This year Christmas will be very different for us and it’s taken some real effort on my part to adjust. My oldest son and his family, including my three young grandsons and a fourth in the Children's Hospital of Philadelphia NICU will not be celebrating with us this year. They will celebrate as a family in their home away from home in Philly where mom has relocated to be a constant presence for their newest child.
In addition we have decided to forgo gift giving this year, to focus on the more important meaning of the season, and eliminate the stress that too often accompanies a time that is meant to be holy and peaceful. This is an adjustment for all of us, though, I’m sure, welcomed by many.
For most of us, the holidays are a time of traditions, when memories of past celebrations help frame our present rituals. Change can be hard at these times, but remembering the real blessings can help make the changes not only bearable but important milestones in our spiritual growth.
As an only child living in upstate New York, my memories of Christmases past always include a quiet morning with my parents, opening gifts which spilled out from under an artificial tree decorated with the biggest lights I can remember, wrapped in garland and weighed down with silver icicles. By today’s standards it might have been garish, but then it was wondrous.
Our Christmas visits to family were not times of gift-giving, but times of sitting around a table, eating and drinking and sharing multiple conversations all at the same time. They were joyful times, even when the conversations became heated. There were enough children always present that we didn’t pay much attention to adult things. That in itself was a gift.
I remember feet of snow needing to be shoveled from the driveway, hot chocolate and mamool, a Syrian pastry made with cream of wheat and ground nuts, and I remember a few favorite gifts – like the guitar my parents hid in the coat closet, my first transistor radio and my powder blue ice skates.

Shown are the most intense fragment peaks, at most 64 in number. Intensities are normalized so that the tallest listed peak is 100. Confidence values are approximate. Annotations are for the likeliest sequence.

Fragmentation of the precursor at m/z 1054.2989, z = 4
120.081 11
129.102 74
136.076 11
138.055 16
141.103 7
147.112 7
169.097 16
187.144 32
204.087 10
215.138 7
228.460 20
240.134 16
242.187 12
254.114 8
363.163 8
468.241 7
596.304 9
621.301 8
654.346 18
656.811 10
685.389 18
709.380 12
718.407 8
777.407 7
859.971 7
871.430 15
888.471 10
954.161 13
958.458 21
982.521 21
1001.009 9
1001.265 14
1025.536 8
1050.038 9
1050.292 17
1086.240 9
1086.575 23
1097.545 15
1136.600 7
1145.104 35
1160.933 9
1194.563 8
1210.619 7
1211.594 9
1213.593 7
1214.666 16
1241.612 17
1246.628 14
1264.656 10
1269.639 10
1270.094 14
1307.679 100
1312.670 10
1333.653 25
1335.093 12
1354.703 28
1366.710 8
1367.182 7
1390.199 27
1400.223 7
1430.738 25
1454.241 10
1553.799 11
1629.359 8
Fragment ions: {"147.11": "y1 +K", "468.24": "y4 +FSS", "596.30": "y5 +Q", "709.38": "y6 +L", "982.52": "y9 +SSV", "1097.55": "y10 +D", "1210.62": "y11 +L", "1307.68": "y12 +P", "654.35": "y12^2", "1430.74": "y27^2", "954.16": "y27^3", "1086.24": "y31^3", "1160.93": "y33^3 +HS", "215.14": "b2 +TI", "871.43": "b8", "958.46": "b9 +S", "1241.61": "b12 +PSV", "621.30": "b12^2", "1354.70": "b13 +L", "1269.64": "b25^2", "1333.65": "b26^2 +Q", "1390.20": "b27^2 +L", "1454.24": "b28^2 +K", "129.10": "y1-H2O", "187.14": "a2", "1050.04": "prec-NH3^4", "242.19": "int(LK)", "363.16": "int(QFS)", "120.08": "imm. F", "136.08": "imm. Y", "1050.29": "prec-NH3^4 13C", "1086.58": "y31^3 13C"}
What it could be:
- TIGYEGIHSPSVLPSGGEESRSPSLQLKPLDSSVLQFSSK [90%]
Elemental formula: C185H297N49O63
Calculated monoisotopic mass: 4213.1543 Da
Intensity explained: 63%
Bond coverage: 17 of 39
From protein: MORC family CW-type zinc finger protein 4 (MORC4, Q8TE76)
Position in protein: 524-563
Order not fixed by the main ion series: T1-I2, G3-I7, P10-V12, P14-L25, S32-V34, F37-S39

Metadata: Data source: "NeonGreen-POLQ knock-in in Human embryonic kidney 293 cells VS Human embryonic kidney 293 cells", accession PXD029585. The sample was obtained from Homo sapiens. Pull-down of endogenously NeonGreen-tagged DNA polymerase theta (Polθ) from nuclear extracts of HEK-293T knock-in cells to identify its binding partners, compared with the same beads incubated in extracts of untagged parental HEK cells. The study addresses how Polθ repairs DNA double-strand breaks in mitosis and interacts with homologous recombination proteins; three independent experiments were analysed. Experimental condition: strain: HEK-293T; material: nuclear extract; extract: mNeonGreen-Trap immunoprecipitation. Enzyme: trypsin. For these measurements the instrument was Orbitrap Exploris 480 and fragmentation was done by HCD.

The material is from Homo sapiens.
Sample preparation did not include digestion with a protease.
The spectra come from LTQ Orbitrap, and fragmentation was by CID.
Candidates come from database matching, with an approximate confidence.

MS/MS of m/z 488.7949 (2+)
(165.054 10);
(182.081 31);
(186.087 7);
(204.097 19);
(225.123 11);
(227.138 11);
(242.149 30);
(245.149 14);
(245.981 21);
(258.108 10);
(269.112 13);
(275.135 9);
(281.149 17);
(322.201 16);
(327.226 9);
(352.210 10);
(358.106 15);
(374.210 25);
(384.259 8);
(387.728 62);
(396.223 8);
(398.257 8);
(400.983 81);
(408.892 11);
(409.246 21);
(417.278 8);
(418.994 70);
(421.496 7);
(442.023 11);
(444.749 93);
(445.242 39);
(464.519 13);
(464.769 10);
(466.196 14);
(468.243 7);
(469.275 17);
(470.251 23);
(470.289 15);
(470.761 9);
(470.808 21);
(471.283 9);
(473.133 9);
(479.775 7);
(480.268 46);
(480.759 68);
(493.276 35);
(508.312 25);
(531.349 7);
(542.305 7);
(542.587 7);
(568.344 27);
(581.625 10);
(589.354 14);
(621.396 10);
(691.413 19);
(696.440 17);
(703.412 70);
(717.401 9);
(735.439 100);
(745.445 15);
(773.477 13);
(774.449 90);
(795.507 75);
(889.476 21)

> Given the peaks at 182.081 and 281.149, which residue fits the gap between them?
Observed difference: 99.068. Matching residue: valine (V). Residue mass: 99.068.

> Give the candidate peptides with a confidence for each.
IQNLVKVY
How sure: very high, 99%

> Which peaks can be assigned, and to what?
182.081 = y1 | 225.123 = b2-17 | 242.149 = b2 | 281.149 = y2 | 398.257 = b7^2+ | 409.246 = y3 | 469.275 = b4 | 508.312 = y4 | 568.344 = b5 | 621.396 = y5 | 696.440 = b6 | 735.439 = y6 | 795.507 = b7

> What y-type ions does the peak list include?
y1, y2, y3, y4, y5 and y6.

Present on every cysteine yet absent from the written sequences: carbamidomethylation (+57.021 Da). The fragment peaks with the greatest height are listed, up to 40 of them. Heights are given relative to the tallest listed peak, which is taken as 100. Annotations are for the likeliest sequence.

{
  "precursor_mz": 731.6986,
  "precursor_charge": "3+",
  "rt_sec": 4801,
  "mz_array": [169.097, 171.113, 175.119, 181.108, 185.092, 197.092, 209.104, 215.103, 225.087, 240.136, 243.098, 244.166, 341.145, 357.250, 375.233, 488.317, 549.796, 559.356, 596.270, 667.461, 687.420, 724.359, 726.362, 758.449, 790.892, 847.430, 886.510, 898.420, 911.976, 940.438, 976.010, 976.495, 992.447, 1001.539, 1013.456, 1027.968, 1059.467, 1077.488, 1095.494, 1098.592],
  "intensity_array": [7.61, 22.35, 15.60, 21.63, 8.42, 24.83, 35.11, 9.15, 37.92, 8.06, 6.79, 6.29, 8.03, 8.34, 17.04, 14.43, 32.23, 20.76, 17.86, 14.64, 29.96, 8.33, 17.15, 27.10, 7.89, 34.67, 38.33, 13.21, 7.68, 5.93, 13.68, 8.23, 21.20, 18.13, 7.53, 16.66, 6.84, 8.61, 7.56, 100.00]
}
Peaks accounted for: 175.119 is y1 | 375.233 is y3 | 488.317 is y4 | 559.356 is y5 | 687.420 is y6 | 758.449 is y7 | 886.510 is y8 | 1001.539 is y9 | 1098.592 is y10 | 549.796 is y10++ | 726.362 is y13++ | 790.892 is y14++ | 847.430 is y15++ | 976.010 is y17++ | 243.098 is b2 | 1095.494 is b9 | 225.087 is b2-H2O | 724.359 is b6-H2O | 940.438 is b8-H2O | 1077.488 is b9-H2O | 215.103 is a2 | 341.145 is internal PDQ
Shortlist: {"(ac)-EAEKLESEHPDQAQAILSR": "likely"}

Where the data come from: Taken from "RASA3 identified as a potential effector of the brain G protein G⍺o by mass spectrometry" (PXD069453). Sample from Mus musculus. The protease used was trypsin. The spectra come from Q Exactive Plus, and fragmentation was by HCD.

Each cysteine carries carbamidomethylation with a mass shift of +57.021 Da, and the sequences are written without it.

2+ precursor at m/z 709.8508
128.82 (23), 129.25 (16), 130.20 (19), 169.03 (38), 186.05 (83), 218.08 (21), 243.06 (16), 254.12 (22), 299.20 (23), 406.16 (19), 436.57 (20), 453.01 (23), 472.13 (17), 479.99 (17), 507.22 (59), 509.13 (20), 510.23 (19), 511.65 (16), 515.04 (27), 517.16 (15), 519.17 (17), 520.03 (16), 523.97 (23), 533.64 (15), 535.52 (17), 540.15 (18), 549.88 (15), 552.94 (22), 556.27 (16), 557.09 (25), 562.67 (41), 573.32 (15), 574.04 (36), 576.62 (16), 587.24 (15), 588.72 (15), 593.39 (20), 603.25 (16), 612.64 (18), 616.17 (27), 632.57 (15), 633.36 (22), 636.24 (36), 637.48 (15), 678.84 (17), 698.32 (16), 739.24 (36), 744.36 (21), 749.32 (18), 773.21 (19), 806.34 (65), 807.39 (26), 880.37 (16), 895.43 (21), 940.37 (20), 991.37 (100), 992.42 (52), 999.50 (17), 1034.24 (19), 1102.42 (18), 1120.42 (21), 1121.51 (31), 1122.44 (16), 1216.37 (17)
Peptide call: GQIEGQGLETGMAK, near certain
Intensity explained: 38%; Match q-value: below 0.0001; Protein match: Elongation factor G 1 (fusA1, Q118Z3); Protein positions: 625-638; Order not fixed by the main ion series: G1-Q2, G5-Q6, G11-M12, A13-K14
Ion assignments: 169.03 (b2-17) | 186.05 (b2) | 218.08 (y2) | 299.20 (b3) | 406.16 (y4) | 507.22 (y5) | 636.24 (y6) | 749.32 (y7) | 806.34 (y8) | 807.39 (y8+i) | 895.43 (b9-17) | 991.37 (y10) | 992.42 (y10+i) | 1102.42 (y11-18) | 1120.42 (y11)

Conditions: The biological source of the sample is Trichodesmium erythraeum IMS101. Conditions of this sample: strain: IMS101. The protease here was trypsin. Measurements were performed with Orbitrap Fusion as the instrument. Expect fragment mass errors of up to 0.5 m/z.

But the gift that was most memorable, and continues to make a difference in my life even today, was a set of large, beautifully illustrated books of Old and New Testament stories, books of memories of both the Hebrew and Christian people.
The stories and colorful prints that accompanied them introduced me to Adam and Eve and the serpent, to King Solomon who wisely settled an argument between two mothers claiming the same baby by suggesting the child be divided in half and shared, and to Daniel, who survived the lions’ den through God’s intercession and saw the Tower of Babel fall as humanity sought to become like God.
But the story that most fascinated me was that of Shadrach, Mishach and Abednego – the three young men who survived being thrown in a fiery furnace because an angel of the Lord walked with them in the fire.
Like so many figures in Scripture, these were people through whom God carried out his work, whose relationship with God gave them life, and made them strong and resilient in spite of their human frailty.
Pope Francis has said, “Memory makes us draw closer to God. The memory of that work which God carried out in us, in this recreation, in this regeneration, that takes us beyond the ancient splendor that Adam had in the first creation.”
The Holy Father calls us to consider, not only during our holy seasons, but every day: “What’s my life been like, what was my day like today or what has this past year been like? (It’s all about) memory. What has my relationship with the Lord been like? Our memories of the beautiful and great things that the Lord has carried out in the lives of each one of us.”
Mary Clifford Morrell is the author of "Things My Father Taught Me About Love," and "Let Go and Live: Reclaiming your life by releasing your emotional clutter," both available as ebooks on Amazon.com.